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Wednesday, December 10, 2008

Tic, Tic, Tic

Sorry to be late with today's post. Internet problems again. Argh!

***

The Kindle is still making headlines a year later. There's talk of a version 2.0, and other manufacturers are jumping in with cheaper alternatives.

And the chatter I'm hearing is even more interesting. People want multi-purpose tools. The I-Phone is coming in as a strong contender. It's got everything! Email, internet, reader, music player, GPS, and of course, a phone.

Again, the price is prohibitive. But it is getting closer to being cost effective, especially in a mobile society.

This brings me to the other debacle facing the publishing industry—getting people to read. I hate to be the bringer of bad news, but you are not going to change the habits of an entire society just because you buy them a book for Christmas.

I don't think force feeding books to a somnambulant public will work. You have to instill desire first. Rowling swept a world. Dan Brown riled millions to read. And Meyers made teen girls swoon for vampires. The one thing that sets them apart from the rest of us is that they got people who didn't ordinarily pick up a book to read theirs.

The publishing industry is hurting on two very different fronts. They, like every other industry is reeling from a burdened economy. They are also operating on an absurd business model whereby booksellers can return what they don't sell. Add them together and, well…you can see where we landed.

But there is a third variable in this equation. People aren't reading like they used to. The reasons are complicated but I think I can break it down to simple terms. Today's society is far more mobile and faster paced than it was 30 years ago. We are not the same people we were then. Tastes have changed. Life is faster and instant gratification is expected.

So how do you solve for that equation?

Firstly, books have to be aligned to tastes. Knowing the pulse of the public is nonnegotiable.

Secondly, books need to fit the lifestyle of the public. The avid reader is always going to buy. Instead, spend your promotional dollars on the occasional reader, the one who only picks up a book because her friend told her it was worth her time. Those are the consumers who will add real revenue. (We'll discuss where to find the non-avid reader in a later post.)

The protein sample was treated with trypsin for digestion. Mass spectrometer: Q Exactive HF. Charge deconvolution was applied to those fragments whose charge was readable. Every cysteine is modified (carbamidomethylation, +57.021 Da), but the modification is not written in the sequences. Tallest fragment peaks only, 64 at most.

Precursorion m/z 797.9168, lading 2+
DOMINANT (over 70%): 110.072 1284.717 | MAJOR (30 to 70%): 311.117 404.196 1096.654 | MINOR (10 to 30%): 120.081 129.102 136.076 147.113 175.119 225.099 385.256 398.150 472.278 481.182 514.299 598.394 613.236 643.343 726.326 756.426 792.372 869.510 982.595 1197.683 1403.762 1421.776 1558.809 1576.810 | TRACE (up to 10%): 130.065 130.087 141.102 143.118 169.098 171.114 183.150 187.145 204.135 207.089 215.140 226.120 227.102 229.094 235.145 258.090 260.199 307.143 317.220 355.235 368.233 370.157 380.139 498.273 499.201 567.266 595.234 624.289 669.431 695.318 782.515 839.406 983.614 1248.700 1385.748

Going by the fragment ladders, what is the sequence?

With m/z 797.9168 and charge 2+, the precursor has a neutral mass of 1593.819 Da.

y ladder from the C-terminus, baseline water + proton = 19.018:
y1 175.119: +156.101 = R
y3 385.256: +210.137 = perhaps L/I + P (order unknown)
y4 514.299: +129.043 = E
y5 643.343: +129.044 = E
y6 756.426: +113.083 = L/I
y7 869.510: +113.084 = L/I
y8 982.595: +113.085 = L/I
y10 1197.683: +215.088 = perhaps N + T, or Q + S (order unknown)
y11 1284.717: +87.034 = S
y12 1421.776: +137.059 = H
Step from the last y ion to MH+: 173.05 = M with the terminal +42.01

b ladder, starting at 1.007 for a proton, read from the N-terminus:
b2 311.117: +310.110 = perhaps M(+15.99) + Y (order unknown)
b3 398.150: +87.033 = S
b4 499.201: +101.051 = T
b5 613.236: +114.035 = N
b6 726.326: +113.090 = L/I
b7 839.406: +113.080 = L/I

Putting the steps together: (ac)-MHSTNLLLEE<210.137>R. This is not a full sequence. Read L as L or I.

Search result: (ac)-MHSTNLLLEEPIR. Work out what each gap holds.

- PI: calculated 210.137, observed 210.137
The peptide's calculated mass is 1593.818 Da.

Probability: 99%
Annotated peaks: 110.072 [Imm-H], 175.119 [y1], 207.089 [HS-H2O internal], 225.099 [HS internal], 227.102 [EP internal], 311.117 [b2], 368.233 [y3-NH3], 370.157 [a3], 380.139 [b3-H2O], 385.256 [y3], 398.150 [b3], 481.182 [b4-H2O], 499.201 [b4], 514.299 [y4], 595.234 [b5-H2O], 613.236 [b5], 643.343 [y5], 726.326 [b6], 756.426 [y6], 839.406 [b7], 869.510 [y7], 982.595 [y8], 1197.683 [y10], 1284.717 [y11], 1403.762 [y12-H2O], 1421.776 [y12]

Lastly, don't hang on to the old ways because that's the way it’s always been. Life doesn't work that way, and neither does growth.

Which leads me to an article that was in the news yesterday.

I was deeply saddened to hear that the Chicago Tribune Newspaper filed for bankruptcy. The Trib was my very first adult job, so it has a very special place in my heart. I learned a lot from my first real coworkers and managers and that experience made me the manager I am today.

Newspapers, much like books, are suffering a similar fate. It's easier and cheaper to read online. Where is the impetus to buy the paper?

It was painless for me to switch to ebooks, but I hated to give up my newspaper despite its flaws. That was my morning constitution and comfort. I would get up before anyone else, have my little breakfast and read contentedly. Now like most of my other reading, it is simply more convenient and practical to read online.

4 comments:

Heather B. Moore said...

I usually sit with the newspaper for a few minutes each day. But 9 times out of 10 if I have to look up anything like a movie time, weather, or a sports game, I go online.

Maria Zannini said...

Reading the newspaper used to be my favorite constitutional. I still miss it.

What you said also brings to mind that buying advertising in print directories (yellow pages) has sunk to an all time low. People prefer to go online rather than use the yellow pages.

But while I was offline, the yellow pages were all I had to rely on to see what was available in my area.

The internet has taken over. If you're not in--you're out.

Marianne Arkins said...

Very true... my DD barely knows how to use a dictionary. You can GOOGLE IT.. right?

OTOH, she's a huge reader and has bookshelves full of books that she loves like old friends.

While I think we certainly are a faster paced society, the big part is in raising children who read. That's where we (and our parents, to a certain extent -- not mine, both of whom read and passed on the passions to their kids, but ones like my DH's, who do NOT read and, in fact discouraged their kids from reading and into physical activities instead) have fallen down on the job.

Thank heavens for the breakout YA!! Even kids who'd never read before picked up "Harry Potter" or the Traveling Pants series. Right?

I'm not sure I had a point, really... just gabbing. :-)

Maria Zannini said...

LOL! English was not my first language so it was a real struggle for me to read when I was a youngster. For the first 12 years of my life, reading was a chore, a burden that I had to overcome if I was ever to master English.

But once I did grasp the language--look out--you couldn't stop me. I felt like Helen Keller finally understanding what was on the page. Reading was an adventure for my mind.

When I was a kid (back in dinosaur days) we didn't have internet, ipods, or video games. Heck, I didn't know what a color tv program looked like until I was 18. Reading was it.

Today, kids have so many more distractions. It really is up to parents to point them in the right direction, especially when they're little.